Vegetarian cookbook author Roberta Roberti takes our senses on a journey of classic and ancient Italian culinary delights in her useful, fulfilling, educational and entertaining cookbook.
What No Meat? is useful because it has so many easy to make, flexible recipes for simple, delicious, uncomplicated food.
Many are family recipes, passed down through the generations, which Roberti learned to make from her mother and aunt when they cooked - often - for Big Italian Family Gatherings.
Roberti's cookbook satisfied my desire to know more about vegetarian Italian cooking - which I promptly tranlated into vegan Italian cooking!
I loved the Chick Pea Soup with Seashells on page 117, which I cut in half because I don't have a Big Italian Family! I used quinoa noodles, and left out the onion and garlic (they were in the soupstock).
There are many, many more recipes I plan to make, throughout the book. Like Fettuccine with Broccoli Rabe and Porcini Mushrooms on pg 77. Or Seashells in Garbanzo Sauce on pg 80. Or Sweet and Sour Lima Bean and Fiorettini Soup on pg 123. Or Spinaci con Fagioli (sounds better than Spinach & Beans!) on pg 155.
Roberti's cookbook is fulfilling because it satisfied my desire to know more about Italian cooking - the vegetarian way. For instance, the making and eating of corn pudding a.k.a. polenta has always been surrounded by mystery. Now, I know how ridiculously easy it is to make polenta, all about its history, plus many yummy ways you can eat it - and it impressed the heck out of the guests at my husband's birthday party! I plan to tackle fresh pasta next!
What makes Roberti's cookbook so much more than the recipes: It's educational & entertaining at the same time. Every recipe has fascinating and amusing stories, culture and history about the main ingredient. Many have variations and serving suggestions, along with memorable tidbits of information. It's a Culinary Adventure Tour of Italy and America!
I loved the tidbit on page 170, about artichokes: "In the 1920s, at the height of gangster terrorism, Ciro "Whitey" Terranova began monopolizing the artichoke industry in New York by purchasing all shipments to NY and reselling them at a huge profit - after threatening distributors and merchants. His crew even destroyed crops in the middle of the night. He was dubbed the "Artichoke King" and the situation became known as the "artichoke wars." New York City mayor, Fiorello LaGuardia, imposed a ban on the sale of artichokes in NY, which he lifted a week later because he personally loved them so much."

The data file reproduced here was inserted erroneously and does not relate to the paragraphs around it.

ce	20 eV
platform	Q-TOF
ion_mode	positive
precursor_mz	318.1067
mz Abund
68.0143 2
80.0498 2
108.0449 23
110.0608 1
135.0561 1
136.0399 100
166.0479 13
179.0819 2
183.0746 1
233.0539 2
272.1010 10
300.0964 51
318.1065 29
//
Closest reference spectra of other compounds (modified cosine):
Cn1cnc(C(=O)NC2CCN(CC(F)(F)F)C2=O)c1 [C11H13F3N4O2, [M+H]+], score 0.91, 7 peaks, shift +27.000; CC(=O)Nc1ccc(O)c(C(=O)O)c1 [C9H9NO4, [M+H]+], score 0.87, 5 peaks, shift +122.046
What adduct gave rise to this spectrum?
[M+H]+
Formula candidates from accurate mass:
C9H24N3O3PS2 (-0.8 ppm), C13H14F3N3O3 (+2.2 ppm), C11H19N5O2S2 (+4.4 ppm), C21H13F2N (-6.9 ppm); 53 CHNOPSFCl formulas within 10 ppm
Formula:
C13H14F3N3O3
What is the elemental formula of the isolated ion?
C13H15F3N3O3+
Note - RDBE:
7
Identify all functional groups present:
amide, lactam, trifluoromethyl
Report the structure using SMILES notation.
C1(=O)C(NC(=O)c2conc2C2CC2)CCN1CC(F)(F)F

The only recipes where vegetarian doesn't translate well to vegan are the frittatas which are mainly eggs, and of course, most of the traditional Italian desserts, which include eggs and dairy. Sigh! But sugar is off my list anyway, and there's always tofu and nootch, so what am I sighing for?
I highly recommend What, No Meat? Traditional Italian Cooking the Vegetarian Way, by Roberta Roberti. It does have two flaws which are minor considering how much I love it.
Although it's well organized, the book lacks an alphabetical index, so for example, I had to flip through the pages to find the Artichoke Tidbit, instead of going to the index and looking up 'artichoke'. That problem could have been easily solved with a bookmark, but I'm afraid I'M not that well organized!
The other thing, which I only just realized, so it's obviously not that big a deal, is that there are no pictures of the recipes, colored or otherwise. However, I loved the charming black & white illustrations by Linda Rucconich.
Maybe the next edition will achieve perfection, but meanwhile, 'What, No Meat?' is a keeper. Which means, I'm NOT lending it to ANYBODY. I don't care how long we've been friends, or how we're related!